Timothy Boyd
Feb 21, 2016 Timothy Boyd rated it it was amazing
We all might have started out like Calvin with a great view of life. But after hitting the workforce we all somewhat become Dilbert. Everyone knows someone like one of the characters in the strips. Highly recommended
Apr 24, 2016 Samuel rated it liked it
It's funny enough, and it has plenty of classic Dilbert strips in it. However, it's less complex and less engaging than most of Adams' other books, and it's concomitantly less rewarding.
Mar 25, 2014 Ana rated it really liked it
A very funny book,that reveals the truth about the life in an organization and stupidity that exists in the corporate world.
After all management can be fun?!
Charles Barr
Oct 31, 2015 Charles Barr rated it liked it
Prior Dilbert comics with commentary... good if you haven't already read the other Dilbert comic collections, mediocre if you have.
Kylie Briggs
Sep 06, 2014 Kylie Briggs rated it liked it
I read this book years ago and remember giggling through the whole thing. Seven years of working for someone who is just like this- not so funny anymore.
Suyash Agrawal
Jun 18, 2015 Suyash Agrawal rated it really liked it
None can beat Scott when it comes to writing corporate satires. Lucky if you could relate to them. Luckier if you could not.
Feb 22, 2015 Jessan rated it did not like it
Misogyny :(
May 04, 2007 Jason rated it really liked it  ·  review of another edition
Shelves: business, humor
Someone gave this to me as a gag gift when I took Principles of Management in library school. While it's absolutely hysterical, it's also creepy -- if you've worked in the corporate world, you will have seen or been on the receiving end of the practices lampooned in this book.
Sep 02, 2011 Ram rated it it was amazing
Damn so hilarious, yet brings out the satire and the truth about the organisation paradoxes and stupidity that exists in the corporate world. Very humorous and everybody who reads it would not deny the facts written as satire and mockery are indeed true!
Sep 10, 2012 Jay rated it really liked it
Shelves: re-read, 2012
Now that I've read this book, I'm thinking that maybe being where I currently am -- as one of the employees working in R&D -- isn't the best choice. Maybe I *should* try to weasel my way into managing. This book gives me hope.
Todd Martin
Mar 10, 2009 Todd Martin rated it really liked it
Shelves: humor
A compendium of helpful management tips outlining strategies for doing little work, taking all the credit and inflicting mental anguish on employees. A must read for any budding manager ..... except mine.
Nate Jenson
Jan 19, 2012 Nate Jenson rated it liked it
The prose was kind of funny but it was either too obvious or too forced. However, there are plenty of comics which are very funny.

I gave up on the prose about halfway through and just read the comics.
Jan 29, 2011 Lurple rated it really liked it  ·  review of another edition
I was given this book when I first became a manager. It becomes less funny when you bitterly realize it's 95% true. Still, it helped get me through some tough times at a hard, unpleasant job.
Jason Walsman
Dec 04, 2012 Jason Walsman rated it liked it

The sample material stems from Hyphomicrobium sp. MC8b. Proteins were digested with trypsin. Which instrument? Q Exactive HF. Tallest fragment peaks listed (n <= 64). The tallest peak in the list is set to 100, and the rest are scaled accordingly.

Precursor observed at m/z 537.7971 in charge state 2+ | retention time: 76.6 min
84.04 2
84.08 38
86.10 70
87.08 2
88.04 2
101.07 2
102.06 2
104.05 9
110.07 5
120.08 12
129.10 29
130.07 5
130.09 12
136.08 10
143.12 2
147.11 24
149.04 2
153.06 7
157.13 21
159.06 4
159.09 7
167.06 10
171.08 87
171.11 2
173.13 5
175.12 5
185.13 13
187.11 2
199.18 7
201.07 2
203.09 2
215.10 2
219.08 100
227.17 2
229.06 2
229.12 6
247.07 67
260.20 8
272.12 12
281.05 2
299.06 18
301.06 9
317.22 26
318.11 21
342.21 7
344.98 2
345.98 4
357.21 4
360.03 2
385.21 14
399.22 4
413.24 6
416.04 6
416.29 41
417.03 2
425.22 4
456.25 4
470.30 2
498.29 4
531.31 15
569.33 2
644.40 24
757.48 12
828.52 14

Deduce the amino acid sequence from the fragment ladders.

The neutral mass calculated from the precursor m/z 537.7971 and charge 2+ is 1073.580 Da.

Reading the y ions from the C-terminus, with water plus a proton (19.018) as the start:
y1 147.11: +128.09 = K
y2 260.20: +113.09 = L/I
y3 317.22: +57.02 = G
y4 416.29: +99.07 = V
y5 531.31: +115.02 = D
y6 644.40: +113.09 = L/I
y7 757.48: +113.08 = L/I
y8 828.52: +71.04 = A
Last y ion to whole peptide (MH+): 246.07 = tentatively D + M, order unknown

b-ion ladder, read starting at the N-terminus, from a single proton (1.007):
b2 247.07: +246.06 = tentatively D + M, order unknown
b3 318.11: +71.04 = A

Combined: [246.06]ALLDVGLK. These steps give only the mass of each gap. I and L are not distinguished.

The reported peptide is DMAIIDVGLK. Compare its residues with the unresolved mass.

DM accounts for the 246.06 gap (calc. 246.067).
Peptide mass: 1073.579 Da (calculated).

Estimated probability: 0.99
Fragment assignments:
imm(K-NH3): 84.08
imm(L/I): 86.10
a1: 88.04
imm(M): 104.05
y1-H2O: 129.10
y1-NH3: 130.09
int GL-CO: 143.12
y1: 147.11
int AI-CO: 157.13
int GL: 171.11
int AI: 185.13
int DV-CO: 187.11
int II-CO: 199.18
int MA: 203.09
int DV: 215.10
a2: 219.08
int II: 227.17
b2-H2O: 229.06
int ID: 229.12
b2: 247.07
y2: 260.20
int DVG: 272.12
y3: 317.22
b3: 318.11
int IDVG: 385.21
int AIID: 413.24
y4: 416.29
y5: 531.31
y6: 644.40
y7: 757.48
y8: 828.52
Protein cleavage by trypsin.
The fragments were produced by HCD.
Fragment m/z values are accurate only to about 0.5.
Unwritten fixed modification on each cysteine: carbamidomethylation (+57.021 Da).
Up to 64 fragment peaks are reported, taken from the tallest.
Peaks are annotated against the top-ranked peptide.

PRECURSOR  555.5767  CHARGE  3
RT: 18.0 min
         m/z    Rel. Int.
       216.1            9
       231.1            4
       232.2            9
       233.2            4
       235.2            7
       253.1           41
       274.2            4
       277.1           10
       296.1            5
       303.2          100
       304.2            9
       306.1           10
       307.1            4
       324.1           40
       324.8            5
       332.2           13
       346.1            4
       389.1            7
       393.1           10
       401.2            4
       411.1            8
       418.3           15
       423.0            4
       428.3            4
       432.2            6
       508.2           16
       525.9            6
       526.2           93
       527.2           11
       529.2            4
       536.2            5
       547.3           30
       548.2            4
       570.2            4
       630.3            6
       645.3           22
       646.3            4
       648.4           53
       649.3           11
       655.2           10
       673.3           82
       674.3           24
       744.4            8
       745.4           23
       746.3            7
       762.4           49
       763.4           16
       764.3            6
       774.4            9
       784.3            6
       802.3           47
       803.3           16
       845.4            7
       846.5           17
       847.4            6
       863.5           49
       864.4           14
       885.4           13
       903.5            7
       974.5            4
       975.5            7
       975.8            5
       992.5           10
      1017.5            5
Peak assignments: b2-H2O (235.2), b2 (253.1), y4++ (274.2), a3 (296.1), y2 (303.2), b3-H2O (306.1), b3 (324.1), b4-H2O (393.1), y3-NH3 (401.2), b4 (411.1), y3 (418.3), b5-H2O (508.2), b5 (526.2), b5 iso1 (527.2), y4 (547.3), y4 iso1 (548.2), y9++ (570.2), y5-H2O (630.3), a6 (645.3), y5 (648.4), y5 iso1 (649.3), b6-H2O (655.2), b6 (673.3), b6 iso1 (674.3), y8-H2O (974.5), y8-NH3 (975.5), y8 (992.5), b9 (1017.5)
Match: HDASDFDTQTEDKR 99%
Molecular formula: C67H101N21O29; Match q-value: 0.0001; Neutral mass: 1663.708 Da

This book is very funny but I don't think it is beneficial to read. If you gain anything from this book besides laughter, it will probably be a more cynical attitude towards all of society.
Natalia Luneva
Jan 10, 2012 Natalia Luneva rated it really liked it
Very funny book, probably true for some of managers. Should be required to read for every manager now and again, just to make sure that they don't forget how we should not manage.
Mar 31, 2016 Ajith rated it it was amazing
If you worked in a corporate, you will be able to relate to whatever is in this book. Especially the parts where managers try to take credit and pull you down.
Murali Manohar
Jan 16, 2013 Murali Manohar rated it really liked it
Now you can relate to what the management is thinking about while making those bizarre decisions. A very entertaining and funny book indeed.
Apr 16, 2009 Tom rated it liked it
Shelves: humor
It had some good funny lines here and there, but you have to like Scott Adams' humor to like it. I liked it, but I didn't love it.
Filipe Lemos
Review coming soon.
Dec 18, 2010 Sue rated it it was amazing
Shelves: to-read-again
Should be read by anyone in corporate America at least once a year to keep from taking it too serioulsy.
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Librarian Note: There is more than one author in the Goodreads database with this name. See this thread for more information.

Adams was born in Windham, New York in 1957 and received his Bachelor's degree in Economics from Hartwick College in 1979.

He also studied economics and management for his 1986 MBA from the Haas School of Business at the University of California, Berkeley.

In recent years, Ada
More about Scott Adams...

Other Books in the Series

Dilbert: Business (5 books)
  • The Dilbert Principle: A Cubicle's-Eye View of Bosses, Meetings, Management Fads & Other Workplace Afflictions
  • The Dilbert Future: Thriving on Stupidity in the 21st Century
  • The Joy of Work: Dilbert's Guide to Finding Happiness at the Expense of Your Co-Workers
  • Dilbert and the Way of the Weasel